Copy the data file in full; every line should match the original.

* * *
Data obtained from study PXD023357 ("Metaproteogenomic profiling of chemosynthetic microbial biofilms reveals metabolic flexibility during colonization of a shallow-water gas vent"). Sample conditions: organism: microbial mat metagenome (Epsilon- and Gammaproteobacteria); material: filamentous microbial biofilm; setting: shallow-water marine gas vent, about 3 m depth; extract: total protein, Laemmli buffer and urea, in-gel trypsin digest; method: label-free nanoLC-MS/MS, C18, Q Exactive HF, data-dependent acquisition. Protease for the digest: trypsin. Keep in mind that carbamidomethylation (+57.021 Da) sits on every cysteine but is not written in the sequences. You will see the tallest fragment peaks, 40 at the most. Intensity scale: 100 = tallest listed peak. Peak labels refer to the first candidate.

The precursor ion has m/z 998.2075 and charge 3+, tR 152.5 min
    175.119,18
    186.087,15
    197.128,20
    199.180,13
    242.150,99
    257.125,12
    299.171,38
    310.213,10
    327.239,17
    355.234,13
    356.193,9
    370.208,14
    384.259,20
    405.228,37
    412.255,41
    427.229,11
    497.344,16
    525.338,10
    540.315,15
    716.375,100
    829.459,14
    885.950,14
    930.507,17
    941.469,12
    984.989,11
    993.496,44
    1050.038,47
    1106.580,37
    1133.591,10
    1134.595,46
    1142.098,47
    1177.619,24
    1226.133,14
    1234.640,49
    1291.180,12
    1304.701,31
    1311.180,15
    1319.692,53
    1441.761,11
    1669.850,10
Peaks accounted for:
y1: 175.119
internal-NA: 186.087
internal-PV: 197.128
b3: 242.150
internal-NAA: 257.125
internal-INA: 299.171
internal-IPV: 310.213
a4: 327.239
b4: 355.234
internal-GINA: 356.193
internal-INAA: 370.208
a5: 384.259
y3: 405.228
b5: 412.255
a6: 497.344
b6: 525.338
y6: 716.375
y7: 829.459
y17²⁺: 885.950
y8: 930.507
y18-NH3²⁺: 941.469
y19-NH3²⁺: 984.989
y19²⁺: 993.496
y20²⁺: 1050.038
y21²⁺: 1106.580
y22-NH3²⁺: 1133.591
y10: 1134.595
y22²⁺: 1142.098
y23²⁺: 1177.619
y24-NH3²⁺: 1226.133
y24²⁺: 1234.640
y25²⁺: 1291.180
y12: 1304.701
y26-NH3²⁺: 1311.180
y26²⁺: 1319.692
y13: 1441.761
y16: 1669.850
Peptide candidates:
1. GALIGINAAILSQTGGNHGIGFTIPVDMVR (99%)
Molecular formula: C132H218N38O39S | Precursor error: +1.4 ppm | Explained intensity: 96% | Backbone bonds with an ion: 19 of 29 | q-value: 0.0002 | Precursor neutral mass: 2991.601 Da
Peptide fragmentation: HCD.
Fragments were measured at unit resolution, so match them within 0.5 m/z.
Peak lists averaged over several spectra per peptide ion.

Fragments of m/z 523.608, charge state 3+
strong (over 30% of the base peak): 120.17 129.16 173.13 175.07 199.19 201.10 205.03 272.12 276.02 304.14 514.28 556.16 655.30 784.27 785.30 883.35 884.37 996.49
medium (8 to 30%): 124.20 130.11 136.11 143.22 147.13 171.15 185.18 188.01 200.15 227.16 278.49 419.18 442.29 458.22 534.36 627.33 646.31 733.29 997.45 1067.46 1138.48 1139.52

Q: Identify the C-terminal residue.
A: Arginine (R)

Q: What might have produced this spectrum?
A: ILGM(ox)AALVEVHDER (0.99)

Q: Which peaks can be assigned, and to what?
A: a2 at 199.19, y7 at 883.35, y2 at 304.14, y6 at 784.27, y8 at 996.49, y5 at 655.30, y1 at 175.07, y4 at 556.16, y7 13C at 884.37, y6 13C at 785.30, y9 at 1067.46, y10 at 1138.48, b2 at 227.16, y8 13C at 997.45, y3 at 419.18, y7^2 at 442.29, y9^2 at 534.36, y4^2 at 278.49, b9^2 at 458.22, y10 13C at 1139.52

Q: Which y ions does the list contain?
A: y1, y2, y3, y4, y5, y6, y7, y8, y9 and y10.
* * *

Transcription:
Data obtained from study PXD023357 ("Metaproteogenomic profiling of chemosynthetic microbial biofilms reveals metabolic flexibility during colonization of a shallow-water gas vent"). Sample conditions: organism: microbial mat metagenome (Epsilon- and Gammaproteobacteria); material: filamentous microbial biofilm; setting: shallow-water marine gas vent, about 3 m depth; extract: total protein, Laemmli buffer and urea, in-gel trypsin digest; method: label-free nanoLC-MS/MS, C18, Q Exactive HF, data-dependent acquisition. Protease for the digest: trypsin. Keep in mind that carbamidomethylation (+57.021 Da) sits on every cysteine but is not written in the sequences. You will see the tallest fragment peaks, 40 at the most. Intensity scale: 100 = tallest listed peak. Peak labels refer to the first candidate.

The precursor ion has m/z 998.2075 and charge 3+, tR 152.5 min
    175.119,18
    186.087,15
    197.128,20
    199.180,13
    242.150,99
    257.125,12
    299.171,38
    310.213,10
    327.239,17
    355.234,13
    356.193,9
    370.208,14
    384.259,20
    405.228,37
    412.255,41
    427.229,11
    497.344,16
    525.338,10
    540.315,15
    716.375,100
    829.459,14
    885.950,14
    930.507,17
    941.469,12
    984.989,11
    993.496,44
    1050.038,47
    1106.580,37
    1133.591,10
    1134.595,46
    1142.098,47
    1177.619,24
    1226.133,14
    1234.640,49
    1291.180,12
    1304.701,31
    1311.180,15
    1319.692,53
    1441.761,11
    1669.850,10
Peaks accounted for:
y1: 175.119
internal-NA: 186.087
internal-PV: 197.128
b3: 242.150
internal-NAA: 257.125
internal-INA: 299.171
internal-IPV: 310.213
a4: 327.239
b4: 355.234
internal-GINA: 356.193
internal-INAA: 370.208
a5: 384.259
y3: 405.228
b5: 412.255
a6: 497.344
b6: 525.338
y6: 716.375
y7: 829.459
y17²⁺: 885.950
y8: 930.507
y18-NH3²⁺: 941.469
y19-NH3²⁺: 984.989
y19²⁺: 993.496
y20²⁺: 1050.038
y21²⁺: 1106.580
y22-NH3²⁺: 1133.591
y10: 1134.595
y22²⁺: 1142.098
y23²⁺: 1177.619
y24-NH3²⁺: 1226.133
y24²⁺: 1234.640
y25²⁺: 1291.180
y12: 1304.701
y26-NH3²⁺: 1311.180
y26²⁺: 1319.692
y13: 1441.761
y16: 1669.850
Peptide candidates:
1. GALIGINAAILSQTGGNHGIGFTIPVDMVR (99%)
Molecular formula: C132H218N38O39S | Precursor error: +1.4 ppm | Explained intensity: 96% | Backbone bonds with an ion: 19 of 29 | q-value: 0.0002 | Precursor neutral mass: 2991.601 Da
Peptide fragmentation: HCD.
Fragments were measured at unit resolution, so match them within 0.5 m/z.
Peak lists averaged over several spectra per peptide ion.

Fragments of m/z 523.608, charge state 3+
strong (over 30% of the base peak): 120.17 129.16 173.13 175.07 199.19 201.10 205.03 272.12 276.02 304.14 514.28 556.16 655.30 784.27 785.30 883.35 884.37 996.49
medium (8 to 30%): 124.20 130.11 136.11 143.22 147.13 171.15 185.18 188.01 200.15 227.16 278.49 419.18 442.29 458.22 534.36 627.33 646.31 733.29 997.45 1067.46 1138.48 1139.52

Q: Identify the C-terminal residue.
A: Arginine (R)

Q: What might have produced this spectrum?
A: ILGM(ox)AALVEVHDER (0.99)

Q: Which peaks can be assigned, and to what?
A: a2 at 199.19, y7 at 883.35, y2 at 304.14, y6 at 784.27, y8 at 996.49, y5 at 655.30, y1 at 175.07, y4 at 556.16, y7 13C at 884.37, y6 13C at 785.30, y9 at 1067.46, y10 at 1138.48, b2 at 227.16, y8 13C at 997.45, y3 at 419.18, y7^2 at 442.29, y9^2 at 534.36, y4^2 at 278.49, b9^2 at 458.22, y10 13C at 1139.52

Q: Which y ions does the list contain?
A: y1, y2, y3, y4, y5, y6, y7, y8, y9 and y10.